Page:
Universities are as guilty as the publishers.
Most people don't have a problem with the current set-up:
Imagine two researchers at different points in their work; A is carrying out a literature review and only needs to skim through the paper, B is experiencing a problem that the methodology described in the paper could solve.
How much is the paper worth to A? - it's only one of many - so probably pennines. For B the paper is essential, so they'd probably pay through the nose for it.
A is an undergrad and they can access the material through their University library at minimal personal cost - the University pays a subscription to access the archive, not a per document fee. B works for a pharamaceutical business and his research budget will cover the cost.
A and B would both prefer not to have to pay to read the paper, but considering the cost/benefits they are probably happy enough with the prices they are presented with.
The price of an article from a journal doesn't reflect its value - you can't easily put a dollar amount on knowledge, when prices stop reflecting demand/value there's usually another reason for them.
With a lot of publications you can get unrestricted access to their archive when you take out a longer term subscription - Newspapers do this a lot.
Now consider C - he's interested in the paper for personal reasons - he's not a member of a University and doesn't have a multi-million pound budget. To him $15 to read a paper seems grossly unfair, especially when it would only cost $120 a year to subscribe to the Journal - getting access to everything they've already published for free.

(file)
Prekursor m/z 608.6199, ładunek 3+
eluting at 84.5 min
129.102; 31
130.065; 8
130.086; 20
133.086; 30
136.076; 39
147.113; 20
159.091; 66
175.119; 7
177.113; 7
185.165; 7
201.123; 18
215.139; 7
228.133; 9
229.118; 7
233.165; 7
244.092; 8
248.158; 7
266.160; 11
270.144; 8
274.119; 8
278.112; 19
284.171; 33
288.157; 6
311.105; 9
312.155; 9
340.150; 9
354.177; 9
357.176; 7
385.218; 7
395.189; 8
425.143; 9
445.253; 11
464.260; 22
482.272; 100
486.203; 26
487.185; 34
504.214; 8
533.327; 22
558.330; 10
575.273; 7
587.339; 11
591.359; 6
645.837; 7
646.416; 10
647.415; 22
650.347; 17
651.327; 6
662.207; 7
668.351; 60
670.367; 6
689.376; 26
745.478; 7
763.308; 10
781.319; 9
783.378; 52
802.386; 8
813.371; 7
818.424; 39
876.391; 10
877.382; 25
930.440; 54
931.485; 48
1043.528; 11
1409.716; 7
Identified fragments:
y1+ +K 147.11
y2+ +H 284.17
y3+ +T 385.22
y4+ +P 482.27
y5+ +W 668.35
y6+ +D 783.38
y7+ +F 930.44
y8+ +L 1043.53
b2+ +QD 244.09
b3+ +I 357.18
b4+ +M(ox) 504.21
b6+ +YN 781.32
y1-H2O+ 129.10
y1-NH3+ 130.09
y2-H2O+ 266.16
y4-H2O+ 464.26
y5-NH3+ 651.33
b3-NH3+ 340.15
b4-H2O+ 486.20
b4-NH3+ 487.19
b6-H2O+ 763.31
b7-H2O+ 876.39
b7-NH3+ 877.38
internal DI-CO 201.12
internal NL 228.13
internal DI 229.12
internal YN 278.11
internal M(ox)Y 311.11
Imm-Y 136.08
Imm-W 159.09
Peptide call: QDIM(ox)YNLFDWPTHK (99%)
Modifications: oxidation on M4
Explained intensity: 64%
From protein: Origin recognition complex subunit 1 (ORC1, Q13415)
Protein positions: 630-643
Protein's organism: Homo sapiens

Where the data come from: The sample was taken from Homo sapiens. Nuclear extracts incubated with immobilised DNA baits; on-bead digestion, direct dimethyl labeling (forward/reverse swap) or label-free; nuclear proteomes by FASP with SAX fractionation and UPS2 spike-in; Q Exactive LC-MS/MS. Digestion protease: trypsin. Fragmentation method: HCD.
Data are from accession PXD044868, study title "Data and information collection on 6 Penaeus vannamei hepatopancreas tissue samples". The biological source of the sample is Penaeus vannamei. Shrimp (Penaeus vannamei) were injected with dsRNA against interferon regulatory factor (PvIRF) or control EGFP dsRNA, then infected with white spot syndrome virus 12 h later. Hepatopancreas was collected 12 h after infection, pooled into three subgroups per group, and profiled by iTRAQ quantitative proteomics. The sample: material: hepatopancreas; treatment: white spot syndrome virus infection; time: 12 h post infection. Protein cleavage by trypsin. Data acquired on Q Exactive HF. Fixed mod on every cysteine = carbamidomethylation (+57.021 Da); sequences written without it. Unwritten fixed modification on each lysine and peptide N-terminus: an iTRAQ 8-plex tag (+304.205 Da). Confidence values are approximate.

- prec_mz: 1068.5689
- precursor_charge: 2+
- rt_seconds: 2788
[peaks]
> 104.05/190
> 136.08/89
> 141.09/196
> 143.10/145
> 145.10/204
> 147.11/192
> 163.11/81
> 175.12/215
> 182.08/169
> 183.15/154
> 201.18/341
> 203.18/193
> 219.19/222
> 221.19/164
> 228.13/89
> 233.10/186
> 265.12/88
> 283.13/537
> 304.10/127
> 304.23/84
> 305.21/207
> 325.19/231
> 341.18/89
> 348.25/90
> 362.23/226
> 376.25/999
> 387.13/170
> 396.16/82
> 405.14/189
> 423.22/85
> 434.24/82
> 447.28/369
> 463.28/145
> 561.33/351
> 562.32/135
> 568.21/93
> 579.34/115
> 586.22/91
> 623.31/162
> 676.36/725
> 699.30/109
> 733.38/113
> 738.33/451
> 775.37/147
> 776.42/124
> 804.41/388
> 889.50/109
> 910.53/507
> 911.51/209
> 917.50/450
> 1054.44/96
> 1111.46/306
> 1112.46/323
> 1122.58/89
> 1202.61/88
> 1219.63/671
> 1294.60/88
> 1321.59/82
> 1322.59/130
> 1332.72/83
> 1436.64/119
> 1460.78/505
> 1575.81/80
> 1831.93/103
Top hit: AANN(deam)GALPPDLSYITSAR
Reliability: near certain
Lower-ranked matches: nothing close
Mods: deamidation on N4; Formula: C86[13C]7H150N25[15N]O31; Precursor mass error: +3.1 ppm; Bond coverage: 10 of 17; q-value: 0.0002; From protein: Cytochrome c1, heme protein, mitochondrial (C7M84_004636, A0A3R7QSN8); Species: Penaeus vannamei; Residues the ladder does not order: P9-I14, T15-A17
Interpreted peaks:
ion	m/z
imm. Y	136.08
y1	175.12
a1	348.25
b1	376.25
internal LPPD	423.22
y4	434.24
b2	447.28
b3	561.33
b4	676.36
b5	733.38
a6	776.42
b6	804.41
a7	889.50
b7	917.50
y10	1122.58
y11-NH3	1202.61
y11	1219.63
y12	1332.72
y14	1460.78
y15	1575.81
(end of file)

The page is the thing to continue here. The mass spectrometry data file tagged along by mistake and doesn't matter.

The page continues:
The $15 re-print fee in this case acts as an anchor to make the annual subscription look more attractive.
Journals use re-prints as a marketing tool to sell subscriptions, not as a direct source of income.
Academic research is a complicated mess, for sure but no one has brought up the nasty Impact Score circle jerk.
In a nutshell, Impact Factor is a score calculated on how many articles from the current and previous two years are cited in the new article. The more recent articles that are cited, in theory, increases relevance thus 'impact'.
In order to increase Impact Factor more articles need to be cited, so more articles need to be accessed. Many specialized journals which most Uni's don't get but are HUGE in the private and government sectors charge higher rates for articles that fall within that two year window because they are worth more to the authors because many organizations require a minimum impact score in source material and the final product.